chhimu^y cut. But 11^ mad, ^W• mattaj^, intoxicated. In ^ mud, to 
push, f^ vid, to find, and ^ und, to wet, the substitution is optional 
(P&n. VIII. 2, 56) ; gw# nufmafi, or gw: nuttal^. 

5. Verbs which native grammarians have marked in the Dh&tup&tha with 

E e 


an indicatory ^o; ^^bh^i {ti^ bhujOf DMtupfttlia 289 124), to bend, 
^7^ bhugnal^. 

6. Verbs beginning with a double consonant, one of them being a semivowel, 
and ending in ^ <:{, or ^ e, ^ at, ^ 0, changeable to VT <J (Pc^ii* viii. a, 
43) 9 ^ ^^^^ W^* gldnajjk^ faded. Except %!( dhyai^ to meditate, vnin 
dhydtai^ {Pk^. viii. 2, 57) ; WT khyd^ to proclaim, firnn khydtai. In 
^/rat, to protect, i[\ghrd, to smell, the substitution is optional ; ?inn 
/r4na^ or WIK /rd/a^J (P&9. viii. a, 56.)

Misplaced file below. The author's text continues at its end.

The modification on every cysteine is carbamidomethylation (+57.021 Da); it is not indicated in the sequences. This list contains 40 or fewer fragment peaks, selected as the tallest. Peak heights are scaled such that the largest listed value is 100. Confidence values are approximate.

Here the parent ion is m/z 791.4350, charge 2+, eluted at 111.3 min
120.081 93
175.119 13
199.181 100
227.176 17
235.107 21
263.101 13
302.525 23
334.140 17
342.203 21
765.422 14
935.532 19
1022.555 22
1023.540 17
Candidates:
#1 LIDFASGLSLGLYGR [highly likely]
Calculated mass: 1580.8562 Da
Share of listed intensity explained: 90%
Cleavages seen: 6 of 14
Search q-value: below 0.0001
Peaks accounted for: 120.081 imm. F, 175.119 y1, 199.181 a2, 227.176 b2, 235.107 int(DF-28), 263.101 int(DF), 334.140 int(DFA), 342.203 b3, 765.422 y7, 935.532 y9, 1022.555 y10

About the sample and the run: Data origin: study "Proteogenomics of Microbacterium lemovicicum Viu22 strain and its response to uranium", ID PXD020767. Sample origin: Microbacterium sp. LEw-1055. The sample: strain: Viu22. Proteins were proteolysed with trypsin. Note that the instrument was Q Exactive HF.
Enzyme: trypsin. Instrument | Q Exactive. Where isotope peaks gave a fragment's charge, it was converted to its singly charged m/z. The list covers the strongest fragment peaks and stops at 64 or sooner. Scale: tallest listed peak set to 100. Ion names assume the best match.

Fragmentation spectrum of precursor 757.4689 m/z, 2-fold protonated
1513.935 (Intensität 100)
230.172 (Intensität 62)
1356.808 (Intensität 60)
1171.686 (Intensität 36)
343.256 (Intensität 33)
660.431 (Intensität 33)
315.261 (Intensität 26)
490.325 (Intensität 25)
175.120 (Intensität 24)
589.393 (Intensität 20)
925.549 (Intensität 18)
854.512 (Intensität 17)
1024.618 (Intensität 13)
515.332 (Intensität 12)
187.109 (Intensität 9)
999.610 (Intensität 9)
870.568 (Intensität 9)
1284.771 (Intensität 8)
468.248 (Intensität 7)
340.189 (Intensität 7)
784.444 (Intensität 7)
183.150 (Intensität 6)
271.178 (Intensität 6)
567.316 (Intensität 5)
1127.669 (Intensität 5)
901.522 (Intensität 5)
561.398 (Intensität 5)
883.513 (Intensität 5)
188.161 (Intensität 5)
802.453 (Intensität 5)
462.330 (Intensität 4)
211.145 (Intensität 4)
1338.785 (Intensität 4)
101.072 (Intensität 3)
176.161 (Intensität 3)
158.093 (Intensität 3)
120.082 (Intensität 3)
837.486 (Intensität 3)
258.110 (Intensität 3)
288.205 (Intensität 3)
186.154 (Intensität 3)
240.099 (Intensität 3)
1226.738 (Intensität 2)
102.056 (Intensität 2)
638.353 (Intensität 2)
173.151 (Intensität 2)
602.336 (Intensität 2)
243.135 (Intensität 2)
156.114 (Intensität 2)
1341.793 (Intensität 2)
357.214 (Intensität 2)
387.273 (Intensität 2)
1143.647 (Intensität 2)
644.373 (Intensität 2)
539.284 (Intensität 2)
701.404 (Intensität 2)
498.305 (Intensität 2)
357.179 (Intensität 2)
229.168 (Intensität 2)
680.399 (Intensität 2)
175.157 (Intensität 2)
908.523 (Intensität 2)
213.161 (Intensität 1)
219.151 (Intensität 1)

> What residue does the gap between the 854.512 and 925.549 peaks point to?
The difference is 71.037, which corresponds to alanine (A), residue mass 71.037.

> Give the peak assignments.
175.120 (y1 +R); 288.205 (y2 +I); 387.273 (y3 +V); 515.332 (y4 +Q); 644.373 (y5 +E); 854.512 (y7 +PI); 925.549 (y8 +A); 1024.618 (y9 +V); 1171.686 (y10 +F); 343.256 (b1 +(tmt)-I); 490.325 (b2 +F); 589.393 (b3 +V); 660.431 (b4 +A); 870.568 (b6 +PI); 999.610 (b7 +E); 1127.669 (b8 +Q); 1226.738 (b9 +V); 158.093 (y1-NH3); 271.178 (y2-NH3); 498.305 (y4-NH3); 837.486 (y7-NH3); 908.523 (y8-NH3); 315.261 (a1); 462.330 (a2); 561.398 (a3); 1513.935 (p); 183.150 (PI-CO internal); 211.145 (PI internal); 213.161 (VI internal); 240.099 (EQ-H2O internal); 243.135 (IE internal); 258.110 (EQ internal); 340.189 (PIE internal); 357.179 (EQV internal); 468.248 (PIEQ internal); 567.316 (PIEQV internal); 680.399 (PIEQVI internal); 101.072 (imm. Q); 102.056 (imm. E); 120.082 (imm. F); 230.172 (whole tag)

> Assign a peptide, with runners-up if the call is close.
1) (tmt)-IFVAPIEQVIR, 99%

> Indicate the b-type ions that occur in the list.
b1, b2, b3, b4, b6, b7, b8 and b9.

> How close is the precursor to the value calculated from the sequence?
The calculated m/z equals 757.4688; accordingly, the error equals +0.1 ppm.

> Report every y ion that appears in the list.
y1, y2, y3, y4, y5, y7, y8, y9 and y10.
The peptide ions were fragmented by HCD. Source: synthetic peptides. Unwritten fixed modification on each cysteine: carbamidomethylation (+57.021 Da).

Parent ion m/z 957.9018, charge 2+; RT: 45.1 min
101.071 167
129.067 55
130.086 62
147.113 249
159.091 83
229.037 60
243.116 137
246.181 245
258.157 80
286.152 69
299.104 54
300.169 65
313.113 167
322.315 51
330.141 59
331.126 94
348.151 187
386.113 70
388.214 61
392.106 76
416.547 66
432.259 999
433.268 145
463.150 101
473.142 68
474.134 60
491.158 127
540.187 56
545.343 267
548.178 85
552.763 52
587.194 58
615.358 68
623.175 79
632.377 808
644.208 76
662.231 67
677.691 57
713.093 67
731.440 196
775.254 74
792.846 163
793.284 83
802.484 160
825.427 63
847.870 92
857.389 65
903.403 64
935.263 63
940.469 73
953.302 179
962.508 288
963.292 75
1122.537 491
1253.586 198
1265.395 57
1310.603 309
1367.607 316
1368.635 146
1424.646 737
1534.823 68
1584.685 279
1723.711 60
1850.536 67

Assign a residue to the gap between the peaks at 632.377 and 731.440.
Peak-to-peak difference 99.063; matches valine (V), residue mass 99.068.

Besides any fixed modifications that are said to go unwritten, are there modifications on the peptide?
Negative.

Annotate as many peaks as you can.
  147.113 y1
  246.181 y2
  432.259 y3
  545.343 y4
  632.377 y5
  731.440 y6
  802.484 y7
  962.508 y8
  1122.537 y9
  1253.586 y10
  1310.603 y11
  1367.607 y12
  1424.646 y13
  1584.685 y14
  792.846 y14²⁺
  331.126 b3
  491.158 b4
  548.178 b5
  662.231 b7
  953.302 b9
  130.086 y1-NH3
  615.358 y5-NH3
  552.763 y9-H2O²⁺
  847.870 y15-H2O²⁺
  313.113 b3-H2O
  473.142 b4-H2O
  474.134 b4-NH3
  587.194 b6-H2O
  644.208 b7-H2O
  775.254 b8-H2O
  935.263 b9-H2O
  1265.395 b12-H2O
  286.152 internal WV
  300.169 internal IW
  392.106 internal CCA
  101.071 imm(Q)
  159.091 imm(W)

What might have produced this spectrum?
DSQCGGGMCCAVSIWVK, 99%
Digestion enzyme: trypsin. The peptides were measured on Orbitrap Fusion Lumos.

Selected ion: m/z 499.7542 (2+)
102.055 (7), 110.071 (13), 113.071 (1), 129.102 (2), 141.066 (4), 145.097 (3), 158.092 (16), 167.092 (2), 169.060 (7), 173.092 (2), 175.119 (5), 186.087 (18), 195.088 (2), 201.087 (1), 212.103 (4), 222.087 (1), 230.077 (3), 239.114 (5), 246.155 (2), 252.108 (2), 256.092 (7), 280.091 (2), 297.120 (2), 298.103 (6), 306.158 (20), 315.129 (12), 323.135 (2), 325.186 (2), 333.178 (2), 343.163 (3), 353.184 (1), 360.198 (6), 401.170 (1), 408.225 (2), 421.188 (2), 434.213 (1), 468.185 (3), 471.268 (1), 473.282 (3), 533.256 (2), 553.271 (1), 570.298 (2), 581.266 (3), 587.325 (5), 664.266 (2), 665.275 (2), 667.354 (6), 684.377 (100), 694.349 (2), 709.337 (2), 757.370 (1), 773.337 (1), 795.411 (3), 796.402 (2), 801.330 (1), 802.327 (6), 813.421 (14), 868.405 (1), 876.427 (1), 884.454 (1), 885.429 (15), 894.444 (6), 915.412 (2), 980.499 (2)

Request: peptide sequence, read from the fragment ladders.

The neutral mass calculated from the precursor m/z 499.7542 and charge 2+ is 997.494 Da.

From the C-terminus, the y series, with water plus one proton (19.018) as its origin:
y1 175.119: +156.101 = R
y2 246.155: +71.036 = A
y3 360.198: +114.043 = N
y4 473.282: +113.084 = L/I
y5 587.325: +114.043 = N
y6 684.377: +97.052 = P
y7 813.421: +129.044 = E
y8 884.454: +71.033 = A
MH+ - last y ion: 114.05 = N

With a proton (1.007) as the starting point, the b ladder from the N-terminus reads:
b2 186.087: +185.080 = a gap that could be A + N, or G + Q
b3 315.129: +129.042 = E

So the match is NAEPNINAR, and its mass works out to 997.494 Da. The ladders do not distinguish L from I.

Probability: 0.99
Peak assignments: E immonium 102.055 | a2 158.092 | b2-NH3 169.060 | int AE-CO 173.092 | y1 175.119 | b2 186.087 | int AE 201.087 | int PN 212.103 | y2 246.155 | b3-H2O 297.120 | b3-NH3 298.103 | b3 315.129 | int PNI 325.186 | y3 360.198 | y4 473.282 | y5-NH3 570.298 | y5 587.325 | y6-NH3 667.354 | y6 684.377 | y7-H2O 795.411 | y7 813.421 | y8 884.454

7« Miscellaneous participles in tf: na^ : ^^ p4rnaby only if derived from 
^|?dr, and then with an optional form ^[ftin pAriial^ (P&n. vii. 2, 27); 
while the participle of ^pfi is said to be ^ pitrta^ (P&n.yiii. 2, 57) ; 
1l|hin kshinajjky from ftf ^M», to waste ; vsft dydnai, from f^ ifit'^ to 
play, (not to gamble, where it is ^w: dydtai)*; WW* lagna^y from csv^ 
&i^, to be in contact with (Pav.vii, 2, 18); also from '^X^^lajy to be 
ashamed ^ ^fhn ^Jnai^ and 71TR: iydnafk^ coagulated, but ^pftiH if/a$, cold; 
l^hin hrina^ or iftv: hrUah^ ashamed (P&i^. viii. 2, 56). 

§ 443. Native grammarians enumerate certain words as participles which, though by 
their meaning they may take the place of participles, are by their formation to be